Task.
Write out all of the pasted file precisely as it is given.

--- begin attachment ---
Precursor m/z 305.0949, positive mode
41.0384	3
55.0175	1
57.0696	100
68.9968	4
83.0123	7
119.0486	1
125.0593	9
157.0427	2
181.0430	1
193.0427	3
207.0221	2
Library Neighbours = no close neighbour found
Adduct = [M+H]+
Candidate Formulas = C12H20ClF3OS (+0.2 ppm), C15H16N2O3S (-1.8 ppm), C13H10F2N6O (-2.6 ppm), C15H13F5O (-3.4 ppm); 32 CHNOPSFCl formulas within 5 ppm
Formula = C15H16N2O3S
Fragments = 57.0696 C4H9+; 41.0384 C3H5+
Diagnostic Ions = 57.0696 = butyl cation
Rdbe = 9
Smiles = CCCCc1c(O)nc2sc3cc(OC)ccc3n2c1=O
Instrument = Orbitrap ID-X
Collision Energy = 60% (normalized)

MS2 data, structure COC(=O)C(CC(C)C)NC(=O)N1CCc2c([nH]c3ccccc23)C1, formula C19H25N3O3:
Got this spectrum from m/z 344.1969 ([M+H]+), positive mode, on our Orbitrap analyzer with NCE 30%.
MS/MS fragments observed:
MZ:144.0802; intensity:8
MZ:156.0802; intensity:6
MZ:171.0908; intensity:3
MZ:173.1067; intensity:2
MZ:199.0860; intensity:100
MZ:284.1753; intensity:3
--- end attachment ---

Precursor m/z 305.0949, positive mode
41.0384	3
55.0175	1
57.0696	100
68.9968	4
83.0123	7
119.0486	1
125.0593	9
157.0427	2
181.0430	1
193.0427	3
207.0221	2
Library Neighbours = no close neighbour found
Adduct = [M+H]+
Candidate Formulas = C12H20ClF3OS (+0.2 ppm), C15H16N2O3S (-1.8 ppm), C13H10F2N6O (-2.6 ppm), C15H13F5O (-3.4 ppm); 32 CHNOPSFCl formulas within 5 ppm
Formula = C15H16N2O3S
Fragments = 57.0696 C4H9+; 41.0384 C3H5+
Diagnostic Ions = 57.0696 = butyl cation
Rdbe = 9
Smiles = CCCCc1c(O)nc2sc3cc(OC)ccc3n2c1=O
Instrument = Orbitrap ID-X
Collision Energy = 60% (normalized)

MS2 data, structure COC(=O)C(CC(C)C)NC(=O)N1CCc2c([nH]c3ccccc23)C1, formula C19H25N3O3:
Got this spectrum from m/z 344.1969 ([M+H]+), positive mode, on our Orbitrap analyzer with NCE 30%.
MS/MS fragments observed:
MZ:144.0802; intensity:8
MZ:156.0802; intensity:6
MZ:171.0908; intensity:3
MZ:173.1067; intensity:2
MZ:199.0860; intensity:100
MZ:284.1753; intensity:3